Publication Date


Document Type


First Advisor

Barber, Larissa K.

Degree Name

M.A. (Master of Arts)

Legacy Department

Department of Psychology


Work--Psychological aspects


Recovery from work is thought to occur outside of the workplace. However, employees may have the opportunity to recover within the work day via micro-breaks, or short momentary breaks during demanding work tasks. Two strategies for mitigating fatigue include psychological detachment and replenishing motivational incentives via positive affect. This study examined whether recovery was possible during a work task and to what extent different break content facilitated later performance. In an experimental study, 201 students were randomly assigned to receiving a relaxation micro-break (n = 63), a mastery micro-break (n = 68), or no break (n = 72) in the middle of a monotonous work task to compare their effects on subsequent work performance. Overall, these data suggest that micro-breaks indeed resulted in improved task performance and within-task recovery, but only affected psychological detachment processes. There was no effect of micro-breaks on positive affect compared to a no-break group. Also, although mastery breaks resulted in more psychological detachment than relaxation breaks, it did not translate into performance differences based on micro-break type. These results build on existing recovery theories by further demonstrating within-task recovery, and suggest future work should include mastery activities in exploring recovery during the workday.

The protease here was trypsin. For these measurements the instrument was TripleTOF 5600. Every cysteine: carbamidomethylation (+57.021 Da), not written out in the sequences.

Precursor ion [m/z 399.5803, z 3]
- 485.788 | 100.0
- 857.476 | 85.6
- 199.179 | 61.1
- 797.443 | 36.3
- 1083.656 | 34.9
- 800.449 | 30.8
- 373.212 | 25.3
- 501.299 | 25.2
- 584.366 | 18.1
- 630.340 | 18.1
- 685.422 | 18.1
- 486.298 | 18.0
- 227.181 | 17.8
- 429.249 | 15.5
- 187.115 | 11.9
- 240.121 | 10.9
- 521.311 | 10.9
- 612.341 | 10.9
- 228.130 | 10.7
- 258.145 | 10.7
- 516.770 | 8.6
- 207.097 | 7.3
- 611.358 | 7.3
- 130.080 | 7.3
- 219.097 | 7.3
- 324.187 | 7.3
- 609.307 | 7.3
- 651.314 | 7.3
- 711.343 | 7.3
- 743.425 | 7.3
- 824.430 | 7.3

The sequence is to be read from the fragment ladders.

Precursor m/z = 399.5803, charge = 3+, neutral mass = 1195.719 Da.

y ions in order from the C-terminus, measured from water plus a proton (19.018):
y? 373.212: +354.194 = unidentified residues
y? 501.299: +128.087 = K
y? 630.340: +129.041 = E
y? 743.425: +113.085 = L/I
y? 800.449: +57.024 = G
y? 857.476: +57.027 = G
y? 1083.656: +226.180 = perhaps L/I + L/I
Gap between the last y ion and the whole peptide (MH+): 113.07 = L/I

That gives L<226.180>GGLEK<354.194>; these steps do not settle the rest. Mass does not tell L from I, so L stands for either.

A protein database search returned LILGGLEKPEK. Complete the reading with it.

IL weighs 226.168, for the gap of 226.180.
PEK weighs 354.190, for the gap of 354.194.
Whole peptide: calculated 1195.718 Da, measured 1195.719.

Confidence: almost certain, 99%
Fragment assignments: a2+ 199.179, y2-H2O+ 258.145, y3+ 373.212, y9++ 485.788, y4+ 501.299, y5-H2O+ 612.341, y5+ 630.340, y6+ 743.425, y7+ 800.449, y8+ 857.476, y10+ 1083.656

Advisors: Larissa K. Barber.||Committee members: James Burton; Alecia Santuzzi.||Includes illustrations.||Includes bibliographical references.


63 pages




Northern Illinois University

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